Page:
It was a much quieter day today at the County Ground. Northamptonshire's attritional style of batting, accompanied by Derbyshire's accurate bowling, made it a not especially attractive day for those fans getting in for free on the memberships of friends and those who were not cricketing converts. Nor was the promised hike in temperature evident and the handwarmers were in regular use among the Derbyshire fielders. Indeed, at one point a couple of polar bears sought sanctuary in the tea room...
Yet there was still plenty to admire. For me the highlight was another beautiful display of wicket-keeping by Tom Poynton. His glovework was unobtrusive and efficient, exactly what you want from that position and he maintained his concentration throughout in an excellent day.
There was also a very accurate spell of slow left arm from David Wainwright, who looks an especially sound winter signing. Wainwright blotted his copybook a little by dropping a skied catch that he would take 99 times in a hundred, but it was otherwise a good day's work by him and he will do very well this summer.
Messrs Palladino, Groenewald and Footitt all bowled accurately and well, but there was little help for them from the wicket after the first half hour and they had to be largely satisfied by a good long bowl at the start of a season. Best rewarded, however, was Ross Whiteley, who took two good wickets, the first with the aid of a superb slip catch by Dan Redfern. Whiteley can be well satisfied by his first match of the year and on the evidence of the past two days may yet emerge as a genuine all-rounder.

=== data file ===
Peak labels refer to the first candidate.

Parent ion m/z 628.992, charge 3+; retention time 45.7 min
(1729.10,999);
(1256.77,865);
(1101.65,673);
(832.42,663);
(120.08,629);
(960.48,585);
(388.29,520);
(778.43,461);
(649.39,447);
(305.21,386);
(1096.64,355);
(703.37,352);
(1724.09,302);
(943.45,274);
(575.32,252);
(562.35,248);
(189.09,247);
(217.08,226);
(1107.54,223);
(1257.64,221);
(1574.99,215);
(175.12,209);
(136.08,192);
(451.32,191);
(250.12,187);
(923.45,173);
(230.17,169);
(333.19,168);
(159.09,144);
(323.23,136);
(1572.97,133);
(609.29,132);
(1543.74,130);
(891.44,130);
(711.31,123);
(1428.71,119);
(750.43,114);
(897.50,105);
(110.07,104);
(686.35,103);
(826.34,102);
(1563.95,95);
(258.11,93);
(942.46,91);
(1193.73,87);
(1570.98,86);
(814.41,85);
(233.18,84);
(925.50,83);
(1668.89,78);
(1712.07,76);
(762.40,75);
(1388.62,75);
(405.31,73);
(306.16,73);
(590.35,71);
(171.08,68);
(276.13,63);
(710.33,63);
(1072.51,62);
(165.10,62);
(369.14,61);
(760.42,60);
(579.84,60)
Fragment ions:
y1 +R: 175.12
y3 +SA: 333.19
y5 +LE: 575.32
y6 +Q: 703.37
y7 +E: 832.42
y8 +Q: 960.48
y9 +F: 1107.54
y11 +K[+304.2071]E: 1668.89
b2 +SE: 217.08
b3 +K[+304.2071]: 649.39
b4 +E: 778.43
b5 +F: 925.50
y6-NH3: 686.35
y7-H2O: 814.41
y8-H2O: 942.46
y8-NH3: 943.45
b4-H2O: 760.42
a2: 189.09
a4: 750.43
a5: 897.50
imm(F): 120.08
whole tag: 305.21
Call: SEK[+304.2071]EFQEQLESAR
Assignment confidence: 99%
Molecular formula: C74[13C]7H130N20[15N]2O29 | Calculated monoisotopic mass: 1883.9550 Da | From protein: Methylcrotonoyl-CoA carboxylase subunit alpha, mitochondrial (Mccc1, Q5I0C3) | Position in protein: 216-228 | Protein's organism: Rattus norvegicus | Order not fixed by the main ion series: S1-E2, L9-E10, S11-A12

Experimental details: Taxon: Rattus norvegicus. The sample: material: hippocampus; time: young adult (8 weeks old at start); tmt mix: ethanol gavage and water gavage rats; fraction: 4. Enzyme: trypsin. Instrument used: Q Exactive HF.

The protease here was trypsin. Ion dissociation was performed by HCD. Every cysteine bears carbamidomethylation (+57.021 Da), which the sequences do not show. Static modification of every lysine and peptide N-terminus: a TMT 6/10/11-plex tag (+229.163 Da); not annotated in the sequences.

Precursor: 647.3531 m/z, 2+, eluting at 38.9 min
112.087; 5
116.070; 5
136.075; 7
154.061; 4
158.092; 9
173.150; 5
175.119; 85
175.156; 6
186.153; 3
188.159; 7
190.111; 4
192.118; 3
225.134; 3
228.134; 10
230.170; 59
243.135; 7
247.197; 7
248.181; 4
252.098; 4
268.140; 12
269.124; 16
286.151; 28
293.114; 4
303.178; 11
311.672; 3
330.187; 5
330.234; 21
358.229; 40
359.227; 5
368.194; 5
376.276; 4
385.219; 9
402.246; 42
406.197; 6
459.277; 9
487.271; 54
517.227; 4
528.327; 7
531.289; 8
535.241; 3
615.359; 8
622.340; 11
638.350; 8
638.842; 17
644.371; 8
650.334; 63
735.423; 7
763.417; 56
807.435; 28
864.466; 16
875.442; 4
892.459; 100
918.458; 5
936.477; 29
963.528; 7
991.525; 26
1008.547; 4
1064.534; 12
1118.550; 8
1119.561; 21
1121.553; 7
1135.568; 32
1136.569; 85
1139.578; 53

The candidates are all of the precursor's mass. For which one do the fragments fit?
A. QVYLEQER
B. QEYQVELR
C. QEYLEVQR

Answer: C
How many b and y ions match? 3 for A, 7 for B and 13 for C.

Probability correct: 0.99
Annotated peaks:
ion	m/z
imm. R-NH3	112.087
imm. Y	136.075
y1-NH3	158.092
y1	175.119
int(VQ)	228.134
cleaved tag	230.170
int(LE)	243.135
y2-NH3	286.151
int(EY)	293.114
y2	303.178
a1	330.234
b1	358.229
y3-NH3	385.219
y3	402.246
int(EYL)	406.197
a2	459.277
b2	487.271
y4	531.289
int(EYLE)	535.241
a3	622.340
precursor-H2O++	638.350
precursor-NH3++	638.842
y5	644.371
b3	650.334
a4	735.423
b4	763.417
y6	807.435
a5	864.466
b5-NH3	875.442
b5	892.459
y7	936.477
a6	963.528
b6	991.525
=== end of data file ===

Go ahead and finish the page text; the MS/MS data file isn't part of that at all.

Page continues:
In the morning I had great pleasure in watching the young talent of the Academy in the nets and there seems to be some really good players among them. They were all working hard under the tutelage of Howard Dytham and Andrew Harris and, like elsewhere in the club, the spirits seemed to be high.
Indeed, that was the most telling thing of my two days in Derbados (I don't think so...) I took time to sit in different parts of the ground and overheard a number of conversations, all of which were positive in their support of what is happening at the County Ground. I also thoroughly enjoyed meeting up with a number of readers and appreciated your kind words and company throughout.
Tomorrow I head back up north to see how the family are doing and am looking forward to seeing them immensely. By the same token, I still wish I was able to get to the County Ground on a more regular basis and genuinely envy those of you whose locale enables you to do so.
There's a good summer ahead at the County Ground. Once the polar bears and arctic wolves have moved out and there's at least a one per cent chance of mild sunburn, get talking to your friends and relatives and get them down to support the team. A more pleasant and committed bunch of lads you couldn't wish to see and their approachability is an object lesson for some of the so-called stars of other sports.
Well done to everyone at the club for the obvious work over the winter and sincere best wishes for the long and exciting season ahead.
As for the game, looking at the weather forecast and the state of the wicket I find it hard to see how a result can happen, unless one of the sides collapses unexpectedly. I don't foresee that happening, so my prediction is a draw - but with plenty of optimistic pointers for the season ahead.